Posted at: BBC | November 12th, 2017
A new environment watchdog to protect UK wildlife, land, water and air once Britain leaves the European Union is being planned by the government.
Environment Secretary Michael Gove said the body would hold the powerful to account and deliver a green Brexit.
The plans come amid concerns that environmental regulations enshrined in EU law could be lost after Brexit.
Mr Gove told the Andrew Marr Show standards would not be sacrificed as part of a potential US free trade deal.
Mr Gove wants the watchdog to be independent of government – able to speak its mind freely, he said, with clear legal authority.
Writing in The Telegraph, he said the watchdog would have «real bite» but did not outline exact planned powers.
He said it was important that environmental enforcement and policymaking remained bound to a clear set of principles once Britain leaves the EU.
He added that the watchdog would make a national policy statement to ensure policymakers protect the environment, and remain grounded by rigorous scientific evidence.
Speaking to Andrew Marr, Mr Gove rejected suggestions from US Commerce Secretary Wilbur Ross that the UK may relax its policies to secure an agreement post-Brexit.
«While we do want a trade deal with the United States, we will not lower environment or animal welfare standards,» he said.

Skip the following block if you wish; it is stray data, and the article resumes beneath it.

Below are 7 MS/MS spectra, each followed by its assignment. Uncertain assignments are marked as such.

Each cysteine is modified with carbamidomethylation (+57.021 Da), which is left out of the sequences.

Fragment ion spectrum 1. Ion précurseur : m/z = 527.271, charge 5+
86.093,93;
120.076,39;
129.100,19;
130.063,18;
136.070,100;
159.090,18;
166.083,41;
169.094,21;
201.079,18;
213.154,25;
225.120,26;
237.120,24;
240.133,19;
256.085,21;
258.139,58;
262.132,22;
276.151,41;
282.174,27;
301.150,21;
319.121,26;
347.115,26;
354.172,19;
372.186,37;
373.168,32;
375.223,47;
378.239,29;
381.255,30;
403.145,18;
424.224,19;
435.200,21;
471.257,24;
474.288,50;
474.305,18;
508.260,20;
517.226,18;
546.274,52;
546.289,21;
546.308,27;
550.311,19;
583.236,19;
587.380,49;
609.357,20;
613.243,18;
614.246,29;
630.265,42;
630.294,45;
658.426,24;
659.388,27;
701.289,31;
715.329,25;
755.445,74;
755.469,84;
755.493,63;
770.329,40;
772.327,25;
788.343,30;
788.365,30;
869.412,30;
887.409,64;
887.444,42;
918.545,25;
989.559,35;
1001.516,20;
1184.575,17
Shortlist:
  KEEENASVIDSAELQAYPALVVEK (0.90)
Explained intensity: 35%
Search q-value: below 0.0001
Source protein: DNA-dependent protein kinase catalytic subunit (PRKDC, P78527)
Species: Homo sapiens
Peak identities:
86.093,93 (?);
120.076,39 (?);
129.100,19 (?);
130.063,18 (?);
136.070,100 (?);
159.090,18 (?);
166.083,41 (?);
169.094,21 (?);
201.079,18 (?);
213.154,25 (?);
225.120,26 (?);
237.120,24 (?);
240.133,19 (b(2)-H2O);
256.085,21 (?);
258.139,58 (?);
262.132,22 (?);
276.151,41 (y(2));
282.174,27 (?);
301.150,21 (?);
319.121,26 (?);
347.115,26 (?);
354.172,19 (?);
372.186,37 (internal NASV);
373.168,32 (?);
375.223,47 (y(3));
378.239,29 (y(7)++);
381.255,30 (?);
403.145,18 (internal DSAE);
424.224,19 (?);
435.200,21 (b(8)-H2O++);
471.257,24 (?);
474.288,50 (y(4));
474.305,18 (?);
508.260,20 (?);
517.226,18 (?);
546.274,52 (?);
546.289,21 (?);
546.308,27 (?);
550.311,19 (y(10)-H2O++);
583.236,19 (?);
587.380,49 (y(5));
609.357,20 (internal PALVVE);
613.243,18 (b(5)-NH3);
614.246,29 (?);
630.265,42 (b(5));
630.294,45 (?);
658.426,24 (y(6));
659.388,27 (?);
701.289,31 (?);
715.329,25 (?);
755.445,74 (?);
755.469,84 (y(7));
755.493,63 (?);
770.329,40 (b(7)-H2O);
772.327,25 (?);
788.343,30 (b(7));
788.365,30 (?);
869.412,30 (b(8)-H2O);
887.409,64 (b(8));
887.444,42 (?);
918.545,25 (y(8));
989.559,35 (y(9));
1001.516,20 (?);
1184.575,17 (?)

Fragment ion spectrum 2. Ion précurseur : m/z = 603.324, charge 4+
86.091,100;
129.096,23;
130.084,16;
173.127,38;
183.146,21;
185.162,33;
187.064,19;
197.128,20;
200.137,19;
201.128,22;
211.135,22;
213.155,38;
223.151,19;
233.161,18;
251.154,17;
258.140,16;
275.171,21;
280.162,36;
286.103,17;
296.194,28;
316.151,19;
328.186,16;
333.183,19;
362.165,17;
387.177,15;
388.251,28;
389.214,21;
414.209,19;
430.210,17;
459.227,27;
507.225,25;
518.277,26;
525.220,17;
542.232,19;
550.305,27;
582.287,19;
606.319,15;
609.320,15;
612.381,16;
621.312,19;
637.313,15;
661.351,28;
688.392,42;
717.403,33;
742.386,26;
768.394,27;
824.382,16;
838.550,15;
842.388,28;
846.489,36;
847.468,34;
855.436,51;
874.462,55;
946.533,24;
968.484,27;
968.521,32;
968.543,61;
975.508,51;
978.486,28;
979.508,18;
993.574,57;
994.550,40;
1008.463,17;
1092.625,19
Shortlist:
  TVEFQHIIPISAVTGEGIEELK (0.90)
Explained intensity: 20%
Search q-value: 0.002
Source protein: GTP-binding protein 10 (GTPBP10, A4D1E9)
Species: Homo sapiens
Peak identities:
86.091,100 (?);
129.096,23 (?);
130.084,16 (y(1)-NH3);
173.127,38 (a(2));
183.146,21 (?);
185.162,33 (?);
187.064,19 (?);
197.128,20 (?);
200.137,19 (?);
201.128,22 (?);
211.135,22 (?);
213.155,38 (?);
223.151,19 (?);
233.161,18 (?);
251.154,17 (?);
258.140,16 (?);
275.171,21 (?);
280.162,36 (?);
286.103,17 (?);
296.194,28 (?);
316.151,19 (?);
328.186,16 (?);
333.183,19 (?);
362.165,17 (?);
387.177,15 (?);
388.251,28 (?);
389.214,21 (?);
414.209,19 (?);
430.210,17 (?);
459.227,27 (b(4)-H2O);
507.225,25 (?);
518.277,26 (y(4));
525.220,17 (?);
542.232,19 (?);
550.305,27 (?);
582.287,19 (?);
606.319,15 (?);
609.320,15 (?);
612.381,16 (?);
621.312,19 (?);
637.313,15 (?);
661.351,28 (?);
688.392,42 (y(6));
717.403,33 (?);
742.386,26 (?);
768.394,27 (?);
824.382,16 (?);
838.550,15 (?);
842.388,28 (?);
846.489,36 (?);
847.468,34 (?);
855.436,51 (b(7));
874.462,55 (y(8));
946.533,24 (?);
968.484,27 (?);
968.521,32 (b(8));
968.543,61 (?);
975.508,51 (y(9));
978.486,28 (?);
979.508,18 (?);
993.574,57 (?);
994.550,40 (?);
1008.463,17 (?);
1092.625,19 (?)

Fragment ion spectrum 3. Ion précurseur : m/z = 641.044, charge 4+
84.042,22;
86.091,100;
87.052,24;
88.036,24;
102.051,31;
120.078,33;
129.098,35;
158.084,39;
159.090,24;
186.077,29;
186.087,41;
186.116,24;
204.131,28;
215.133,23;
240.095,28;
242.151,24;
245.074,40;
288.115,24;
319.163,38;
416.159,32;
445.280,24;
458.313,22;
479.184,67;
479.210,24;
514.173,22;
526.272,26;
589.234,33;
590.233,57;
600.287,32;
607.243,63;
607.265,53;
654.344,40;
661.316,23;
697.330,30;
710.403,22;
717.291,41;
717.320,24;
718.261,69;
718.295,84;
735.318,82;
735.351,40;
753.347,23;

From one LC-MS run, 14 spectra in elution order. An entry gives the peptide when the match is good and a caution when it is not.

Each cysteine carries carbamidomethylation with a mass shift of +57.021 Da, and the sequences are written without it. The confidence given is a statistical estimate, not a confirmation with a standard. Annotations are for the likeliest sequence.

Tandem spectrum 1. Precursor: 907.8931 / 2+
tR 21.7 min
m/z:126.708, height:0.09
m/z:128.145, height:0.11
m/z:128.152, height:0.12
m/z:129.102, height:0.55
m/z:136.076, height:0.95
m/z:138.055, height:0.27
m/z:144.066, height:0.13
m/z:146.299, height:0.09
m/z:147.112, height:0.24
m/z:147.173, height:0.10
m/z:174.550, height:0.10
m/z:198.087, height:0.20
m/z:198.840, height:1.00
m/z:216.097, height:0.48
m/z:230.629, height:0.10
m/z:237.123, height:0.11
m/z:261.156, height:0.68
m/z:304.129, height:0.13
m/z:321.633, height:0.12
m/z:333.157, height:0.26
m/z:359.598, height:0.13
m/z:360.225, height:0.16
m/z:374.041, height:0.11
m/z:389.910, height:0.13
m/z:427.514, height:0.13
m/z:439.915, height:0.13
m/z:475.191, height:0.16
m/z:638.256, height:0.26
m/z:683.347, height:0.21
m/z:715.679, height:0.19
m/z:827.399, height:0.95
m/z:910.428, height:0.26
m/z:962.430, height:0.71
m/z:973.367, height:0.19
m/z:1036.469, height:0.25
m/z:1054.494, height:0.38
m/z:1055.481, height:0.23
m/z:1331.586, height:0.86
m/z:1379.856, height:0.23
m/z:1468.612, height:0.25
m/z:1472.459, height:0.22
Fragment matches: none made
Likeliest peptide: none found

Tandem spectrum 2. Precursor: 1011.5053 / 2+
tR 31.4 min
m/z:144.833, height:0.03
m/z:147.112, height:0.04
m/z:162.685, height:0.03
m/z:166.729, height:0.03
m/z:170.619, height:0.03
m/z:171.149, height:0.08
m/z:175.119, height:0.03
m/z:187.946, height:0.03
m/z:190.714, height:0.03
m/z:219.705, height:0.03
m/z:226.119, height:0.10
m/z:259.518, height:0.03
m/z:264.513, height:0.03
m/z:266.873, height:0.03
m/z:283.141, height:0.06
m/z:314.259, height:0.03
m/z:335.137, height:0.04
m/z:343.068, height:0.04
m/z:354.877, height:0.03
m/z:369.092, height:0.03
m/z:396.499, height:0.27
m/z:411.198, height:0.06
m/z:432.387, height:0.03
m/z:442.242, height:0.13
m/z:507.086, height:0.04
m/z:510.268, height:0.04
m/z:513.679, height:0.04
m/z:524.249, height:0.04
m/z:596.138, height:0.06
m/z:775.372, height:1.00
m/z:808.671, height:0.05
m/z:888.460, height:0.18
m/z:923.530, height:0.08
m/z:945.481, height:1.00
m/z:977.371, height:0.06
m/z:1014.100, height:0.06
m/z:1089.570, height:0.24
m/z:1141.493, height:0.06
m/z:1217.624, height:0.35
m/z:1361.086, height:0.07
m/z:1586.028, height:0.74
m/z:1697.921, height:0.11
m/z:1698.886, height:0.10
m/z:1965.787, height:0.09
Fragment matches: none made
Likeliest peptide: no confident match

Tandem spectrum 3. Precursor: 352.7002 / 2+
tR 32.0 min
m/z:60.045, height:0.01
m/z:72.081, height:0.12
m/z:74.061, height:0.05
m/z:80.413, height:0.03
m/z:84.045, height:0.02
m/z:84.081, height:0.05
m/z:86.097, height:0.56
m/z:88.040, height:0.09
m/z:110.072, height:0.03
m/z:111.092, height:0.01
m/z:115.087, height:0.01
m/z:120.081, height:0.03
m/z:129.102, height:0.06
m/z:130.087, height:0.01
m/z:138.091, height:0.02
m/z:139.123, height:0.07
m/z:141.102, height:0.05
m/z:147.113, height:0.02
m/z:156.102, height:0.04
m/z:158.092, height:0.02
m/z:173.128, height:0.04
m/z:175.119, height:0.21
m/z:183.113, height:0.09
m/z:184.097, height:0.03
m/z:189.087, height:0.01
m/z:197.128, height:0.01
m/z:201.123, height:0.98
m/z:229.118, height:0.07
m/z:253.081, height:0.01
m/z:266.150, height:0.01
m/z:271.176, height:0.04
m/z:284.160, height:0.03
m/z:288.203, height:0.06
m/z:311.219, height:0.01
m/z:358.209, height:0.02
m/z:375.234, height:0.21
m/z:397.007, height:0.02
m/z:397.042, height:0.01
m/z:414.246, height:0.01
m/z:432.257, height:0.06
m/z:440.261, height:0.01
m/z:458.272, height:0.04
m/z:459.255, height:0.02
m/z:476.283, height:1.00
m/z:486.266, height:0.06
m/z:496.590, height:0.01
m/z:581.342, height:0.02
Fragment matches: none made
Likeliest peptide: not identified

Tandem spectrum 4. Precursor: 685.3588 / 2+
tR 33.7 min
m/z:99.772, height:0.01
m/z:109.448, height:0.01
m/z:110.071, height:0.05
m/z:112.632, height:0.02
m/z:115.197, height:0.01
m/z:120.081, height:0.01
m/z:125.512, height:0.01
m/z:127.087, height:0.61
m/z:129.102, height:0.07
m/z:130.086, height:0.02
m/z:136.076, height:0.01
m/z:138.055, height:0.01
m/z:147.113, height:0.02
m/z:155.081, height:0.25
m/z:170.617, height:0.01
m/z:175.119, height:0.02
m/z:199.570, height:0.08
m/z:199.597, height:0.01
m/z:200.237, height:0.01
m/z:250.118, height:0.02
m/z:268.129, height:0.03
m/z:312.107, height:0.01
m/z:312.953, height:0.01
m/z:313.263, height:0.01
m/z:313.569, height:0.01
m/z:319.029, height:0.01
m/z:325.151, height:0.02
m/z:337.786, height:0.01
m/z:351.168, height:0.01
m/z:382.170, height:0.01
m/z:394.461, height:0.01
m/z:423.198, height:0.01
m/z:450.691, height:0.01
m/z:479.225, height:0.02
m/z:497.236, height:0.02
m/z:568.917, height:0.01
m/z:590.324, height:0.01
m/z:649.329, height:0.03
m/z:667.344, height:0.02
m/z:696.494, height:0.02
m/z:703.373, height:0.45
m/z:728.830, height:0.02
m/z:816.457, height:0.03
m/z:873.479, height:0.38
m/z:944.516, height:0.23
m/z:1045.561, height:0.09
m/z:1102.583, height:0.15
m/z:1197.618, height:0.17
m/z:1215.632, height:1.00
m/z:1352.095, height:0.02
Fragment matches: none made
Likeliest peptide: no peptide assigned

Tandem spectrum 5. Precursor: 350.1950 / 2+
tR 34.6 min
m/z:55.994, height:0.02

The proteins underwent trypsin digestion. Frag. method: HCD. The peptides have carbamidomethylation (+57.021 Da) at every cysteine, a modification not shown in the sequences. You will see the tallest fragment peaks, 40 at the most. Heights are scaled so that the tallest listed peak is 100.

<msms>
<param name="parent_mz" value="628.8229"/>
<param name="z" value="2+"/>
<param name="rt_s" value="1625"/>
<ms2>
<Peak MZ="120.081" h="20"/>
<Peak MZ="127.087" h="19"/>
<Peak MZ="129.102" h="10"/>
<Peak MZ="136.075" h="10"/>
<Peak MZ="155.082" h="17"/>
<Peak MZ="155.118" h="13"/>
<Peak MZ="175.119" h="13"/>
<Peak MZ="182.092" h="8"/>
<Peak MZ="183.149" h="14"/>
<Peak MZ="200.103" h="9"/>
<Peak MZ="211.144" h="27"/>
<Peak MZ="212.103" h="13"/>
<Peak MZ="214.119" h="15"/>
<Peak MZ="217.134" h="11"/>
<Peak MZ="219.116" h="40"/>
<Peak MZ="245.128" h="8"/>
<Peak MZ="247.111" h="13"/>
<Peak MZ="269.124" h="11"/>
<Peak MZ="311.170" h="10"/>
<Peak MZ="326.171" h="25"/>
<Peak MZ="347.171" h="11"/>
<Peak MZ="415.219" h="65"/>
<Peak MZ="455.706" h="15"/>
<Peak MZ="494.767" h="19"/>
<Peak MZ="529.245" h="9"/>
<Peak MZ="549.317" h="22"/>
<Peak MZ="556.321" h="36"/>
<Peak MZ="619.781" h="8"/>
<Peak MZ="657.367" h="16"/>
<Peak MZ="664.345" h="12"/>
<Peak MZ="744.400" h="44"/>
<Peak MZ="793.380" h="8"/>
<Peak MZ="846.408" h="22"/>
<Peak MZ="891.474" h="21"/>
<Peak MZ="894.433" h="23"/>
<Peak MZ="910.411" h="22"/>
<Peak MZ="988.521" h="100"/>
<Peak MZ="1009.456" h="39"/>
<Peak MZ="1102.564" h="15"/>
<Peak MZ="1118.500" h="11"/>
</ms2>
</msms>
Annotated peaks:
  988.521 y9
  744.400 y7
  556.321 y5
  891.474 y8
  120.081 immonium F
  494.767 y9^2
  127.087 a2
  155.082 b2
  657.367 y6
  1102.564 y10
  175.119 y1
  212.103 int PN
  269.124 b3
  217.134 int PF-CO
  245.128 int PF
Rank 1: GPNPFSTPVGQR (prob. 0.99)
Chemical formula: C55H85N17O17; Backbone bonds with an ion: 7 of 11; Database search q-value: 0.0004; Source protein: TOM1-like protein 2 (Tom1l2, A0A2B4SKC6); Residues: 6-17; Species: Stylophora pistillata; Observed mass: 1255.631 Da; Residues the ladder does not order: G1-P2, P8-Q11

«Free trade is a good thing, but free trade flounders on the rocks of public opinion if it is used as a Trojan horse for lowering environmental standards, so we’re not going there.»
Some MPs are worried Brexit poses a risk to UK wildlife and habitats – with the cross-party Environmental Audit Committee calling for the creation of new environmental protection law.
Labour’s Mary Creagh, chair of the committee, told BBC News earlier this year: «European law protects huge amounts of the UK’s environment, farming and countryside.»
The government has said the EU Withdrawal Bill – which goes before MPs for debate this week – will incorporate many of these regulations.
Supporting British farmers
Mr Gove also outlined his vision for British agriculture and wildlife once Britain leaves the EU.
Describing British farmers as the «best in the world», he said he wanted to «help support farmers produce food in a sustainable and productive way».
Mr Gove told Marr that in the event of a no deal scenario, British food would still be «increasingly in demand worldwide».
«The trend overall globally is toward greater quality and British farmers are in the best position to meet that,» he added.
He also revealed plans to plant 11 million trees over the next decade, and encourage a «wider range of species».
«I want the number of birds to increase – particularly farmland birds,» he concluded.